Rather surreally hundreds of framed paintings and prints are stacked in the tiled cubicles of the school toilets (one even still has the ubiquitous ‘so and so loves so and so’ graffiti on the ceiling!), ranging from a highly-stylised Henry Moore hand-printed textile showing a reclining figure, to paintings and prints by famous figures of British post-war art including Jacob Epstein and Elisabeth Frink, to graphic architectural prints by Edward Bawden, to oils by Pictures for Schools founder Nan Youngman. The collection is strong on prints by Clifford Webb, as well as Ronald Pope, who lived in Derbyshire and collaborated with architect Basil Spence on artworks for cathedrals. Many of the paintings and prints depict local scenes, or geological or architectural details of the landscape such as rock faces, roads or mines. A minority are entirely abstract. One of my favourites was a large, busy, brightly-coloured lithograph by Eduardo Paolozzi (though it dates from slightly later than the period covered by Pictures for Schools), which draws the eye back again and again to explore different details of a collage-style composition which references everything from mosaics to idealised, children’s book-style imagery of children to technology, the space race and pop advertising. Paintings, drawings, fabric collages and sculptures are also dotted on display about the building, from John Lally’s undulating, abstracted, pastel-hued take on Derbyshire landmark Haddon Hall to a lovely 1960 textile piece in autumnal shades of brown and grey by Sadie M Allen, depicting in detail a lively, hilly view of a traditional Welsh village.
In a story now familiar from elsewhere, artwork by Lowry was sold off long ago, but the majority of the collection remains. After the painting collection’s listing on the BBC/Public Catalogue Foundation’s website Your Paintings, which has compiled photographs of all of the country’s publicly-owned oil paintings, a number of artists have been in touch with stories about how their artwork was acquired, and in some cases now-elderly artists have visited the collection to see artworks they made at the start of their careers, after which their style changed a lot. The service is also contacted by organisers of retrospectives of certain artists, as well as relatives and collectors, and lends paintings to galleries and universities in the county.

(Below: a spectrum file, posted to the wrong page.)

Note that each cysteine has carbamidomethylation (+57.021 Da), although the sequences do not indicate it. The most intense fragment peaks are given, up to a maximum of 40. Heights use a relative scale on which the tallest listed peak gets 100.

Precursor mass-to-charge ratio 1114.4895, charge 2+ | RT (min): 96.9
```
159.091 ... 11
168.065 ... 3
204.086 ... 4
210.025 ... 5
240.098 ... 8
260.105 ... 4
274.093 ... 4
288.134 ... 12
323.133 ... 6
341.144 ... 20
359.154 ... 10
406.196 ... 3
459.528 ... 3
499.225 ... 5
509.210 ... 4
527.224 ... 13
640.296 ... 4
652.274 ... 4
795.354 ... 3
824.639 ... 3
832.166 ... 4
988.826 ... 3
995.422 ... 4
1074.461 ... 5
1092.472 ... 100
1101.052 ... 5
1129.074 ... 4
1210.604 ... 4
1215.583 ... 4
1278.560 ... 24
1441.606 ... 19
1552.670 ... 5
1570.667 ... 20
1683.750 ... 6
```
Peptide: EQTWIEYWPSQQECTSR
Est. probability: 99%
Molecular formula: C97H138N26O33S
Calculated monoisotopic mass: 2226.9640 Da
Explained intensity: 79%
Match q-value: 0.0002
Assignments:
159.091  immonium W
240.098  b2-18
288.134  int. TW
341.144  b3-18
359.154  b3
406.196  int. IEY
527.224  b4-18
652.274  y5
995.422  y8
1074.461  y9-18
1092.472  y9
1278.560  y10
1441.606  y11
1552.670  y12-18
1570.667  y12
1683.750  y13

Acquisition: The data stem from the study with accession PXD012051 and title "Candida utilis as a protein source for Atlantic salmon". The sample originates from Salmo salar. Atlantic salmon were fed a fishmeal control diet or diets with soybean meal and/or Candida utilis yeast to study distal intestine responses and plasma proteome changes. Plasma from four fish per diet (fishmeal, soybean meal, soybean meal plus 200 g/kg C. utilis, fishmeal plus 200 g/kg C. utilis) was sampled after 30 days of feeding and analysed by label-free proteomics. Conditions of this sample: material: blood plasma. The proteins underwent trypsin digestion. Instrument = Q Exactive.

However, it was the sculpture collection which I found especially interesting, containing wooden, stone, resin, concrete and bronze objects by artists including Peter Peri, Willi Soukop and Betty Rea, all of whom are known for their work for schools and public places. Housed next to the service’s collection of museum objects such as models, animal specimens and stuffed birds, each sculpture is contained within its own made-to-size wooden box, created when the service had in-house carpenters, with a carry handle and sliding front panel. Each sculpture stands on a wooden base which slides snugly into the box. I wasn’t prepared for how small the sculptures would be: most were on an intimate, hand-holdable scale that seemed to invite close and tactile interaction. Though some were abstract compositions, or offered fairly straightforward representations of animals, several depicted humble, familiar subjects – a young girl sitting forward on a chair, a grandmother combing a granddaughter’s hair and, most evocatively, a ‘little girl shouting’ – and it was clear that these were well-crafted, thoughtful objects showing a high level of workmanship.